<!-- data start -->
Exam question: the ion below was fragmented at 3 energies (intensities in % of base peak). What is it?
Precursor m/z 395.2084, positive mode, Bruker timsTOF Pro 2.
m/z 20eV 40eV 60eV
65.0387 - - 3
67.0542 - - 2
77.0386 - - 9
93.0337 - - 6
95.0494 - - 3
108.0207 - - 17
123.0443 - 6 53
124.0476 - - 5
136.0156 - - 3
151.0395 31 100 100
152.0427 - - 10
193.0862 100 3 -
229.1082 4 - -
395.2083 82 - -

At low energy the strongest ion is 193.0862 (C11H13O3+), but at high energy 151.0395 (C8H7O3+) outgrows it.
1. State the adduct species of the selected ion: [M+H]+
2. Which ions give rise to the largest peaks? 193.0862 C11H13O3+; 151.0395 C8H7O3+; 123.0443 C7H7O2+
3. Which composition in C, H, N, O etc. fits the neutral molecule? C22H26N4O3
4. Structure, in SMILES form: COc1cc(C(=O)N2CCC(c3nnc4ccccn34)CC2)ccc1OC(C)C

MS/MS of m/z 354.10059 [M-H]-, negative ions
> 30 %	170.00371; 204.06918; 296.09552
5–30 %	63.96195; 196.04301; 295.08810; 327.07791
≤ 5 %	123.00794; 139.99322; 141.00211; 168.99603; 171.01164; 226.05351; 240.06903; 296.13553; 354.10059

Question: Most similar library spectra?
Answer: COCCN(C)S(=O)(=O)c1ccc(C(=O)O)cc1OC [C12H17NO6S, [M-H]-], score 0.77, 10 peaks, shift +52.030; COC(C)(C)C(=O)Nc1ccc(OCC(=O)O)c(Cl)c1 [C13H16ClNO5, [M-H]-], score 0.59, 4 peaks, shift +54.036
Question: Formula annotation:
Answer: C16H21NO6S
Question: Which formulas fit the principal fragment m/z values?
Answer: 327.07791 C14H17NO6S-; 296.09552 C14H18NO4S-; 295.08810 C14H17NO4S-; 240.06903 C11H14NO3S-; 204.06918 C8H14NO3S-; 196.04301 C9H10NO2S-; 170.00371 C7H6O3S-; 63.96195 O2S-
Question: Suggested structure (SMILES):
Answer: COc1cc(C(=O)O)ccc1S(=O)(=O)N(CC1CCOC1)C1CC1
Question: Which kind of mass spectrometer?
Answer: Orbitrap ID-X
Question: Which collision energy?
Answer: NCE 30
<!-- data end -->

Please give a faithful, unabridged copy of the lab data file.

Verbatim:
Exam question: the ion below was fragmented at 3 energies (intensities in % of base peak). What is it?
Precursor m/z 395.2084, positive mode, Bruker timsTOF Pro 2.
m/z 20eV 40eV 60eV
65.0387 - - 3
67.0542 - - 2
77.0386 - - 9
93.0337 - - 6
95.0494 - - 3
108.0207 - - 17
123.0443 - 6 53
124.0476 - - 5
136.0156 - - 3
151.0395 31 100 100
152.0427 - - 10
193.0862 100 3 -
229.1082 4 - -
395.2083 82 - -

At low energy the strongest ion is 193.0862 (C11H13O3+), but at high energy 151.0395 (C8H7O3+) outgrows it.
1. State the adduct species of the selected ion: [M+H]+
2. Which ions give rise to the largest peaks? 193.0862 C11H13O3+; 151.0395 C8H7O3+; 123.0443 C7H7O2+
3. Which composition in C, H, N, O etc. fits the neutral molecule? C22H26N4O3
4. Structure, in SMILES form: COc1cc(C(=O)N2CCC(c3nnc4ccccn34)CC2)ccc1OC(C)C

MS/MS of m/z 354.10059 [M-H]-, negative ions
> 30 %	170.00371; 204.06918; 296.09552
5–30 %	63.96195; 196.04301; 295.08810; 327.07791
≤ 5 %	123.00794; 139.99322; 141.00211; 168.99603; 171.01164; 226.05351; 240.06903; 296.13553; 354.10059

Question: Most similar library spectra?
Answer: COCCN(C)S(=O)(=O)c1ccc(C(=O)O)cc1OC [C12H17NO6S, [M-H]-], score 0.77, 10 peaks, shift +52.030; COC(C)(C)C(=O)Nc1ccc(OCC(=O)O)c(Cl)c1 [C13H16ClNO5, [M-H]-], score 0.59, 4 peaks, shift +54.036
Question: Formula annotation:
Answer: C16H21NO6S
Question: Which formulas fit the principal fragment m/z values?
Answer: 327.07791 C14H17NO6S-; 296.09552 C14H18NO4S-; 295.08810 C14H17NO4S-; 240.06903 C11H14NO3S-; 204.06918 C8H14NO3S-; 196.04301 C9H10NO2S-; 170.00371 C7H6O3S-; 63.96195 O2S-
Question: Suggested structure (SMILES):
Answer: COc1cc(C(=O)O)ccc1S(=O)(=O)N(CC1CCOC1)C1CC1
Question: Which kind of mass spectrometer?
Answer: Orbitrap ID-X
Question: Which collision energy?
Answer: NCE 30